For the three leading teams that departed Shaktoolik during the wee hours of the morning, the run to Koyuk has been a challenge. Leading the pack was Nic Petit but Joar Leifseth Ulsom overtook him. Taking a wrong turn on the run to Koyuk, Petit lost the trail. Joar passed him by and arrived in Koyuk at 13:01 after 8 hours and 13 minutes on the Norton Sound trail. Joar didn’t realize that he had arrived in Koyuk first. Petit arrived at 14:10 with a run time of 13 hours. Seavey arrived at 15:55 covering the distance in 12 hours 12 minutes. When interviewed by the Insider Team, Petit said these types of storms have been all along the trail. Inland there are trees and other physical features to block the wind. On the coast, a storm is a storm and there’s nothing to block the wind and blowing snow. Wondering what it’s like to run in a coastal storm? Check the videos Insider has posted. You can feel the punishment the wind and snow is dishing out even while warm and cozy at home in front of your computer.
Back a few miles in Unalakleet; it’s a peaceful scene. Michi Konno departed at 13:37 with nine dogs. There are seven teams resting on the slough and seven mushers resting inside the checkpoint. The seven arrived between 12:46 and 1:46. Having all those teams arrive together is normally a photographer’s dream but with the heavy snow, the camera was a little confused as to what to focus on but there’s always manual focus.
Mike Williams who parked at 12:46 is running his seventh Iditarod. His highest finish was 8th in 2012. His best time is 9 days, 11 hours and 50 minutes. Mike Jr. lives in Akiak, AK. He’s been running dogs since being old enough to stand on a sled. He has helped his father Iditarod veteran, Mike Sr. train for Iditarod and other races.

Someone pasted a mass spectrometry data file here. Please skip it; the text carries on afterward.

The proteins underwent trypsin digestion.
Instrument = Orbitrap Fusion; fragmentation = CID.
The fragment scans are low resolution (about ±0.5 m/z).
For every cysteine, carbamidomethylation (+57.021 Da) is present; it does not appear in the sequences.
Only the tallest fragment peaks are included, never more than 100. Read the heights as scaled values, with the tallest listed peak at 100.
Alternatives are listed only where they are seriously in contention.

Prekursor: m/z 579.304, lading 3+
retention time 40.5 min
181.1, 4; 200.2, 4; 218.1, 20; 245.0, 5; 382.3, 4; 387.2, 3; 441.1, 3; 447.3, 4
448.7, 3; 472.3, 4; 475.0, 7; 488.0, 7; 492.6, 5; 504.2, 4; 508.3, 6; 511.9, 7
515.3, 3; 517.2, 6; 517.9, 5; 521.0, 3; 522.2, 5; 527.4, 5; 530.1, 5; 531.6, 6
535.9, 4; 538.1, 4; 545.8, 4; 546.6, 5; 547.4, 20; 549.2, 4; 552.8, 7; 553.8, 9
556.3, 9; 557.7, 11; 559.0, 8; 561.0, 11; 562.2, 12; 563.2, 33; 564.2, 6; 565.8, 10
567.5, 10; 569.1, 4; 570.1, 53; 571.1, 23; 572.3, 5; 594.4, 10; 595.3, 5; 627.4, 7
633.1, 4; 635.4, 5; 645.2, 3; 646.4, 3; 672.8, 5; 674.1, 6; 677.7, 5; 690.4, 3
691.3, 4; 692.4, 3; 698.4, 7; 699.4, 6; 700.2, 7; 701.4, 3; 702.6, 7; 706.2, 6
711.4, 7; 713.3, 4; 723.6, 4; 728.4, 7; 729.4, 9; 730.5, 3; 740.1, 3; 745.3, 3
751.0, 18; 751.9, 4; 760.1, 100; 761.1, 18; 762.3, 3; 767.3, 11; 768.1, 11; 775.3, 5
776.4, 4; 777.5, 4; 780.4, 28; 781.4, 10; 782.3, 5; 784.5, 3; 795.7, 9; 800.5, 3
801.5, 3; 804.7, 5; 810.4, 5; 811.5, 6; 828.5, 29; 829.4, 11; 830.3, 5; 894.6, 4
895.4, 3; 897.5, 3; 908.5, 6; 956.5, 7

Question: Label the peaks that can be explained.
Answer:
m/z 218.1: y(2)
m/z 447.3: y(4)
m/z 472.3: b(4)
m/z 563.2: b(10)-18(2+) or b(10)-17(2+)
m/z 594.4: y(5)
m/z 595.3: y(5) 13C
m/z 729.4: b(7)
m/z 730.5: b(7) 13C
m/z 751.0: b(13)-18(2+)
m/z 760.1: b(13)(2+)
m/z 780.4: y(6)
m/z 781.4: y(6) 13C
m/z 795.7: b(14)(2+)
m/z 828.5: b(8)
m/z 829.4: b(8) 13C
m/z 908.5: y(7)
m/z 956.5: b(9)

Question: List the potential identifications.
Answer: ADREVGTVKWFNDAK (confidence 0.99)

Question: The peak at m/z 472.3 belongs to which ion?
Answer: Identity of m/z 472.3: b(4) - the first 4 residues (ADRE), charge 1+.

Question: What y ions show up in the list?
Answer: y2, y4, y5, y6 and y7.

Katherine Keith representing Team Baker from Kotzebue has been resting since 12:52. At the age of 21, Katherine bought an old Ice Cream truck and drove to Alaska to learn how to run a dog team. Since then, Katherine has accomplished six full Ironman Triathlons. Katherine and her fiancé John Baker train more than 70 dogs. She began racing in 2012. This is her fifth Iditarod. Keith completed the Quest in 2017 but had to scratch this year due to injury. From the race guide, “Keith is dedicated to supporting Alaskans in building capacity through responsible, sustainable development in communities large and small.”
Four time Iditarod champion, Martin Buser, made the coast at 13:12. Granted it was snowing but the weather was pleasant compared to the weather on Norton Sound. Buser has 32 consecutive Iditarod finishes and 34 total finishes. He has only 261 miles between where he is now in Unalakleet to Nome to make 35 finishes without ever scratching. Martin has received the Leonard Seppala Humanitarian award five times. In 2005, only 4 days before the start of Iditarod Martin amputated part of a finger in a table saw accident. He stubbornly refused to withdraw from the race saying these dogs have worked hard and deserve to prove what they can do. At the conclusion of the race Buser received the Sportsmanship and Most Inspirational Musher Award. From his bio in the race guide, “While the race is always the final exam, the year round interaction and relationship with the dogs is the most valuable aspect of the lifestyle. On a daily basis, we are amazed by the stamina, loyalty, honesty and joy of our dogs.”